A changing of the guard at the annual meeting of the New Zealand Institute of Agricultural and Horticultural Science this month has resulted in my election as President. My predecessor, Professor Jon Hickford, continues to serve the Institute as the Immediate Past President.
To introduce myself briefly, I am Head of the School of Food and Advanced Technology at Massey University. My discipline is postharvest physiology, the science behind our global trade in fresh products. I gained my D.Phil. in plant physiology (on boron deficiency) from the University of Oxford and worked for many years at Plant & Food Research before joining Massey in 2009.
As Head of School I take a strong interest in the food ‘end’ of our primary industries. We are an unusual country in the OECD, with a high proportion of our exports derived from the primary sector. Achieving premium prices for premium quality products that meet consumer demand in the countries where they are buying our products is of huge importance to us. Increasingly, those affluent consumers around the world demand that our products not only meet their expectations in terms of appearance, flavour, safety and so on; but also in terms of their sustainability ‘credentials’. Fortunately we are also globally recognised for our integrity, so when we say something has been produced ‘organically’ or is ‘residue-free’, there is a logical assumption that we have regulatory and testing regimes in place to back up those claims.
As we all know, this journey towards truly sustainable production of high-quality products requires a lot of high-tech science and engineering, both on farm and beyond the farm gate. I am proud to be part of our industry and, for the next two years, to take the helm of our own science organisation. I am honoured to be given the opportunity to serve you as the Institute’s President.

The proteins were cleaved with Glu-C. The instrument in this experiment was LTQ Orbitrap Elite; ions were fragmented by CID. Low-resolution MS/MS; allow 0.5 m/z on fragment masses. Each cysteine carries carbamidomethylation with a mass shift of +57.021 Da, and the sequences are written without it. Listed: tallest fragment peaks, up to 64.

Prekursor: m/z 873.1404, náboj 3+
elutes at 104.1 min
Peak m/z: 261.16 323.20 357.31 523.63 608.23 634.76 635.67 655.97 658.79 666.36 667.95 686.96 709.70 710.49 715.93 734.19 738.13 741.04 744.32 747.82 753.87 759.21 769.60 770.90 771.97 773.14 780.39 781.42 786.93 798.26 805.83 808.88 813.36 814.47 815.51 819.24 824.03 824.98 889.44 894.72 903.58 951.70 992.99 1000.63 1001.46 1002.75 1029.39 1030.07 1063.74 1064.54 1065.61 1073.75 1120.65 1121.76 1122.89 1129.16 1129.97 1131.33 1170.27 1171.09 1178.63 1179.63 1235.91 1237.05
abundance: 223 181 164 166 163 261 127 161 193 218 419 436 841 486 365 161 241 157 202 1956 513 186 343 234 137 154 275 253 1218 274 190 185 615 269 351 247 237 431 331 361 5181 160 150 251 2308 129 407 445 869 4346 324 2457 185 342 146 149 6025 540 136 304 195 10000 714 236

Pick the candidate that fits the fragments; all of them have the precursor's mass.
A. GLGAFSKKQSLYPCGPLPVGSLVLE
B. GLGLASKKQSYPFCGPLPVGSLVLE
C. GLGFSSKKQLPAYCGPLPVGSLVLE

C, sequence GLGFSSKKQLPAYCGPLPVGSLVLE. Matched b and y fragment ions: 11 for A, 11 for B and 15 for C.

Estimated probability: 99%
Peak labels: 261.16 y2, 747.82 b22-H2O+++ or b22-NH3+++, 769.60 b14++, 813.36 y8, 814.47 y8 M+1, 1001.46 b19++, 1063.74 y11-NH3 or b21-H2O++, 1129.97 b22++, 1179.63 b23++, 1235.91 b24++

Bracing for change
In his annual President’s report to the annual general meeting of the Institute, Professor Hickford noted it has been a year of uncertainty in the community, because of COVID-19, and has been a year of uncertainty in the New Zealand science system.
Public sector research funding remains at inadequate levels and well below the OECD average. Meantime Research, Science and Innovation Minister Megan Woods is strongly signalling a major re-organisation of the Crown Research Institutes, something first hinted at back in 2017. We wait expectantly for details.
One thing is sure: when changes are announced, the whole science funding system will be affected.
Among other issues highlighted by Jon:
Institutions are charging varying and at times large over-heads on post-doctoral and other early career positions. The revenue is not lifting early career salaries and science careers are becoming increasingly unattractive.
Investment in Research and Development must not just be stable; it also must be removed from populist political influence.
The uptake of regenerative agriculture seems to be influenced by cultural cringe and strong anti-science thinking. New Zealand should forge its own science-based path forward in agriculture and horticulture
The NZIAHS takes much pleasure in announcing these awards:
Honorary Life Member – Dr Jill Stanley
Jill StanleyJill has been a member of NZIAHS since the start of her professional career and has contributed to the Institute’s work in many ways in a highly professional manner, including her term as President. She has also made significant contributions to the International Society for Horticultural Science.